Their leading candidate for the driver of inflation stability is a reduced sensitivity of inflation to cost pressures—such as those associated with wage movements—or, in economic parlance, a decline in the slope of the Phillips curve.
A flat Phillips Curve requires the monetary authority to work harder to stabilize inflation: Unemployment needs to get lower to bring inflation back to target after a recession,” the authors write. They use an econometric model to explore how monetary policy should adapt, examining, for example, a strategy known as average inflation targeting…
Joseph Gagnon of the PIIE recently described it thus:
Economies around the world have languished in the flat region of a kinked Phillips curve. Any level of unemployment above the natural rate keeps inflation constant. CBs need to aggressively push unemployment down into the steep region.
The ECB is also revising its framework, but in Europe, the Phillips Curve concept is not as explicit as in the US, though it clearly lurks behind the models.
Following a large recessionary shock that drives the policy rate to the lower bound, a central bank with an AIT objective keeps the policy rate low for longer than a central bank with a standard inflation targeting objective, thereby engineering a temporary overshooting in future inflation that helps to mitigate the decline of output and inflation at the lower bound via the expectations channel.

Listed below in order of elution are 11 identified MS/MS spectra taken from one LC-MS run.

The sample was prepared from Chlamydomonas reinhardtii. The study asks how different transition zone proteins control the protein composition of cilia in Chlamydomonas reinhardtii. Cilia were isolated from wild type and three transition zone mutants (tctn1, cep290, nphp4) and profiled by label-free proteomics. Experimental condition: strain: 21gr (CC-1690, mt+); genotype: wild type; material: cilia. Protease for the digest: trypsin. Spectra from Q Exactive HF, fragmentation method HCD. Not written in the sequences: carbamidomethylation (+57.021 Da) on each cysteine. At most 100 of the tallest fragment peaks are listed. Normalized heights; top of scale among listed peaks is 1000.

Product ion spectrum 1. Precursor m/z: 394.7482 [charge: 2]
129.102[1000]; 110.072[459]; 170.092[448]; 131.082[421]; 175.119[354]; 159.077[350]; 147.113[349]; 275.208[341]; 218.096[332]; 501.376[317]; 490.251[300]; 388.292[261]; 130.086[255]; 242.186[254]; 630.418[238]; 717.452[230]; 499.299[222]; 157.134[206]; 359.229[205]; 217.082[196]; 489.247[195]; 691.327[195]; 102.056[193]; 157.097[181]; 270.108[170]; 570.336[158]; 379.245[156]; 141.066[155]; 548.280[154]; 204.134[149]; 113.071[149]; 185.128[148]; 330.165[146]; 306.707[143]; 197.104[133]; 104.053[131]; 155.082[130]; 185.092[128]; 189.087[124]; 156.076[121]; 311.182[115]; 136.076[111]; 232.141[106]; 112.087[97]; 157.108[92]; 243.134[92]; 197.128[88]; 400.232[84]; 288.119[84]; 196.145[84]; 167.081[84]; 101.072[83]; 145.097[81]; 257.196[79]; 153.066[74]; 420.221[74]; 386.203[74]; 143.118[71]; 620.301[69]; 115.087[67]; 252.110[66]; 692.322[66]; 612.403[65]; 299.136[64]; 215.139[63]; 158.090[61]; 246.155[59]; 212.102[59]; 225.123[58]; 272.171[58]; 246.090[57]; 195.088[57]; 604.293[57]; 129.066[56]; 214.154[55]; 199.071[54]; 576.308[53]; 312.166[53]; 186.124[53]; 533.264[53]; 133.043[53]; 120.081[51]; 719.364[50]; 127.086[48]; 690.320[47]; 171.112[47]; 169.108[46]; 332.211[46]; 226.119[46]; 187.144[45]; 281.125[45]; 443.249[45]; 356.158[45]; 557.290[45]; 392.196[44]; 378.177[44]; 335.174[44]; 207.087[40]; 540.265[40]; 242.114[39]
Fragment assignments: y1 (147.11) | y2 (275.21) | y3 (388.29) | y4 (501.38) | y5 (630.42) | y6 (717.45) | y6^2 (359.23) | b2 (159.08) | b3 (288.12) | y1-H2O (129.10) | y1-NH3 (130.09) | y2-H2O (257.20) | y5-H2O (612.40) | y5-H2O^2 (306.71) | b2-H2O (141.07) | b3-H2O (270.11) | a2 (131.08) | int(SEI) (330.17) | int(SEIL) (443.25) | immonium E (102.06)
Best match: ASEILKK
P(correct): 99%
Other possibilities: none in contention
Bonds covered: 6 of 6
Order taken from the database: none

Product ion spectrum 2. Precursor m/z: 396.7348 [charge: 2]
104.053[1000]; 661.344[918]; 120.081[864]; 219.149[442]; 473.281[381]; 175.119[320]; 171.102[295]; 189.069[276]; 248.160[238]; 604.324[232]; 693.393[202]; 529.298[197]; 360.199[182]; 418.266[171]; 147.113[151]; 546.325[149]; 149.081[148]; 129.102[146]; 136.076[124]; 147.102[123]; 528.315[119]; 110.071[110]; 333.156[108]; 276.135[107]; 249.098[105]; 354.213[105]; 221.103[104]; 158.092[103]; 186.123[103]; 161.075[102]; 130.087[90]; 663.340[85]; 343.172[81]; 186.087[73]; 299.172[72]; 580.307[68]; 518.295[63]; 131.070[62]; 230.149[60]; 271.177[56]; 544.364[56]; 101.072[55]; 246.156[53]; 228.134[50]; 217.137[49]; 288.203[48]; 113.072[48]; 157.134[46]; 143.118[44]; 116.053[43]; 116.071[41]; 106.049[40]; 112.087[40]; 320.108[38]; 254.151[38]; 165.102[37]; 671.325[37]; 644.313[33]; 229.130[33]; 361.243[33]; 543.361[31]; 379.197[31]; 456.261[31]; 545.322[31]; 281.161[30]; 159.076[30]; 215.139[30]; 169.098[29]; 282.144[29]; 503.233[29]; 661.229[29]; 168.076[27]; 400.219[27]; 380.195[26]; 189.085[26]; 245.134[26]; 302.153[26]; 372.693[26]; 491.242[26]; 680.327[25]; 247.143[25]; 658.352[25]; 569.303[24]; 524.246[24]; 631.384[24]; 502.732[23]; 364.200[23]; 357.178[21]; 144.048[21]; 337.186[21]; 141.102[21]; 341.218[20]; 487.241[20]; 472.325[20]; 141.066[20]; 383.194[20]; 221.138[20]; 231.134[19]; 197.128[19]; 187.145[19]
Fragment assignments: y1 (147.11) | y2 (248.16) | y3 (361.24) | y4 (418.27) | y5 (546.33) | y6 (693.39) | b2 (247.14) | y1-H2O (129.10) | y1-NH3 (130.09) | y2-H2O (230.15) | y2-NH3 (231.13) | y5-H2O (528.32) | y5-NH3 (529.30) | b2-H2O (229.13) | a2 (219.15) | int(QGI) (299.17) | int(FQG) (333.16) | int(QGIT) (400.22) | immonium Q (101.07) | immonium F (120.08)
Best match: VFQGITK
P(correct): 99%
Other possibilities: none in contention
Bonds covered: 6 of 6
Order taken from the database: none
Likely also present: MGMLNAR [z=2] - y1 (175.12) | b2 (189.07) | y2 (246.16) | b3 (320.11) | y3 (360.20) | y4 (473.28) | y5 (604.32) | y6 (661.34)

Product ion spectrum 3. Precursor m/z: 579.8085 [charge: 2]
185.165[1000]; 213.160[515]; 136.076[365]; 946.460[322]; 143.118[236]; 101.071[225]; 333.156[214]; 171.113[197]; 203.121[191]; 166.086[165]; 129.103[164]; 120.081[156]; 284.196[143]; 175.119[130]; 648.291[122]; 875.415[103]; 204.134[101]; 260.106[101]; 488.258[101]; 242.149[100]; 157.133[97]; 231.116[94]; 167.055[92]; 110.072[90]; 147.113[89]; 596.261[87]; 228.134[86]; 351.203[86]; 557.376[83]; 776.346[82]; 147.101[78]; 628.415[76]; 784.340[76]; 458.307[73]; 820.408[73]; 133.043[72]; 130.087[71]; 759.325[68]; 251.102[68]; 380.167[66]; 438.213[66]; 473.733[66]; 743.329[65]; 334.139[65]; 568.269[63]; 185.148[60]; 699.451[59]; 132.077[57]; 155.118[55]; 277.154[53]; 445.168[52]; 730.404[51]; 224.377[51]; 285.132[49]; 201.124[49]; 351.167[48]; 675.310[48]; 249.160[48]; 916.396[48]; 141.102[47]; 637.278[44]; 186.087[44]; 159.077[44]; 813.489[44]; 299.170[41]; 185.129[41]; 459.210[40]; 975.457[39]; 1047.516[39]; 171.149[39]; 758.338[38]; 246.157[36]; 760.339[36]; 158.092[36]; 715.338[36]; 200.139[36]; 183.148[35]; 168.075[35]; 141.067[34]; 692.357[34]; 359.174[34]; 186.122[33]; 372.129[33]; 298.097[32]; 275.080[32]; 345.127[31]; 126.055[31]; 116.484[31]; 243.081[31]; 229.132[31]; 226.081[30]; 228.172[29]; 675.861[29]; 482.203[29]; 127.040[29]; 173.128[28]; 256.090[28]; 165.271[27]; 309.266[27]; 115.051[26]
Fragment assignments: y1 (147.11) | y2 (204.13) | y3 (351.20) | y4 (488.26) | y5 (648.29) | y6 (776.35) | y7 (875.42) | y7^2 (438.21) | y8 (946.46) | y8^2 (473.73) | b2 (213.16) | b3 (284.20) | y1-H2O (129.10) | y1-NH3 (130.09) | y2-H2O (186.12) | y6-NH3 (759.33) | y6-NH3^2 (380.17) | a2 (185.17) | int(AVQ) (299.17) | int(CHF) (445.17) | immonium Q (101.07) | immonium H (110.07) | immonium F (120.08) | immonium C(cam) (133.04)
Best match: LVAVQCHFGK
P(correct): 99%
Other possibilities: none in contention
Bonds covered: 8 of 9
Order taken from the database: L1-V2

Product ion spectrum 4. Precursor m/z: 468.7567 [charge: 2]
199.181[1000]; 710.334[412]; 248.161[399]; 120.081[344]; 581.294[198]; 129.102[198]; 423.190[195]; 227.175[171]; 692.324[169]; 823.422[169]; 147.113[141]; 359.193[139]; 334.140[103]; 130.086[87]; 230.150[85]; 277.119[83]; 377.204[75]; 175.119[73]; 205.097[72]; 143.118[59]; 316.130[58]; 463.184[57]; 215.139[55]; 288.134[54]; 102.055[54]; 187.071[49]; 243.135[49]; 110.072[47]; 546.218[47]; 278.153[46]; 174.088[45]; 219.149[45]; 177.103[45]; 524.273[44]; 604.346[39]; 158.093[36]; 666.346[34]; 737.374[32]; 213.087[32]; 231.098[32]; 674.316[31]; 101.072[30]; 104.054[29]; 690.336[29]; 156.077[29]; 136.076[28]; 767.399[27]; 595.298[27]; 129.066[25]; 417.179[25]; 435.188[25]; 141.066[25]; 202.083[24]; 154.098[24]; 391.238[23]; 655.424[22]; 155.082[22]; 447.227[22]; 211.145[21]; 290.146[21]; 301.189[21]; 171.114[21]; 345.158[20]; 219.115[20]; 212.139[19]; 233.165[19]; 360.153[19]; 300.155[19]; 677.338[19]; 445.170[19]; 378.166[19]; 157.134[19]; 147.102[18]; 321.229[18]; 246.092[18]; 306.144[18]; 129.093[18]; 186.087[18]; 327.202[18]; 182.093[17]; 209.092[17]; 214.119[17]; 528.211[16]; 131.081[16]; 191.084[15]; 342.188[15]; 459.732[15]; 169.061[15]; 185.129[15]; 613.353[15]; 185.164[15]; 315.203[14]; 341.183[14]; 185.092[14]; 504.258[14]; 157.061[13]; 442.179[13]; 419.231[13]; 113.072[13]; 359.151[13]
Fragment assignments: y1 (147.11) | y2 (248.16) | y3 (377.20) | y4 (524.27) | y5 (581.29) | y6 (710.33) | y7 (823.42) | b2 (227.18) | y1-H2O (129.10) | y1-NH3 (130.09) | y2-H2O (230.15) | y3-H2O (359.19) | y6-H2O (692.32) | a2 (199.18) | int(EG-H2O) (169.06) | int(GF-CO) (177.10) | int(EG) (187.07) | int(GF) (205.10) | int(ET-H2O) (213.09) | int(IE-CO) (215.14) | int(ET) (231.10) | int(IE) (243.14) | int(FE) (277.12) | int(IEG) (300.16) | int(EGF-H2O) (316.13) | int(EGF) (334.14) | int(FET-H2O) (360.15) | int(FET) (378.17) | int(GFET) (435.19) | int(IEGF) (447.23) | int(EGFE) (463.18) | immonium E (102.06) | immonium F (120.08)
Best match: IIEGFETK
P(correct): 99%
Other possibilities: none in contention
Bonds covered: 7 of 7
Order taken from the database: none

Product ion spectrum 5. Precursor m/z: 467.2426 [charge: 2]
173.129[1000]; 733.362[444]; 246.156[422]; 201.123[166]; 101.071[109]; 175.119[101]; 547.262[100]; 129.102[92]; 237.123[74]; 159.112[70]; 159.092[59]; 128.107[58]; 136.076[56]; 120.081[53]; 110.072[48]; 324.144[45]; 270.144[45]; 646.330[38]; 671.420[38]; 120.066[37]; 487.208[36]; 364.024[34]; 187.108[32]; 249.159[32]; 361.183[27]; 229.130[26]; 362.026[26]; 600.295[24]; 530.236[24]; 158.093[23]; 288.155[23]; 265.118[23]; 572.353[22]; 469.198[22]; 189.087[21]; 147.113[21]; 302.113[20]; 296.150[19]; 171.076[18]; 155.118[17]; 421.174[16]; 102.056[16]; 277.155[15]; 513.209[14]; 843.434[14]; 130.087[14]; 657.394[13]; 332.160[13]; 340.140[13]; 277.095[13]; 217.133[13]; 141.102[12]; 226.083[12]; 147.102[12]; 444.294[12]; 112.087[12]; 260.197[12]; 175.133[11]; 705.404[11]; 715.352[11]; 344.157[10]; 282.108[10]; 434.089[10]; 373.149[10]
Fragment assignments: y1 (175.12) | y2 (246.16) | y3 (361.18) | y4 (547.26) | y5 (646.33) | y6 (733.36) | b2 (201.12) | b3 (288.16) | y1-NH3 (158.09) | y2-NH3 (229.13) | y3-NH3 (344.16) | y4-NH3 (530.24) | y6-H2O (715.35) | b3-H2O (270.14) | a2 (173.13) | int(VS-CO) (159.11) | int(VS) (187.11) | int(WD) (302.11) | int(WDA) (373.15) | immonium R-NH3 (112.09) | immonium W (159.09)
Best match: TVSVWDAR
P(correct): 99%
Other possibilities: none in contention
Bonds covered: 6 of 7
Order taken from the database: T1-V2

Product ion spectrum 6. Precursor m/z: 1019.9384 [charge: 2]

In a recent speech, Charles Evans, president of the Chicago Fed said:
Describing the stance of policy against a moving and unobservable benchmarkis another complicated communications challenge.
He was referring to the “neutral interest rate”, but the same communication problems arise regarding the two other famous “moving and unobservable benchmarks”, to wit, the natural rate of unemployment (or NAIRU) and potential output.
Such comments are not new, although they were more of a “what to decide” problem rather than a “communication challenge”.
In the FOMC meeting of December 1995, Greenspan noted wryly:
“Saying that the NAIRU has fallen, which is what we tend to do, is not very helpful. That’s because whenever we miss the inflation forecast, we say the NAIRU fell” (p. 39).
Seven months later, in the July 1996 meeting Thomas Melzer, president of the St Louis Fed commented:
“Whenever we get to whatever the NAIRU is, people decide it is not really there and it gets revised lower. We get to what people thought would be the NAIRU, we do not see wage pressures, and we assume that the NAIRU must be lower. So it keeps getting revised down.” (p. 61)
There were also the strong believers in the Phillips Curve. This comment from Laurence Meyer in the February 1999 FOMC meeting is an example: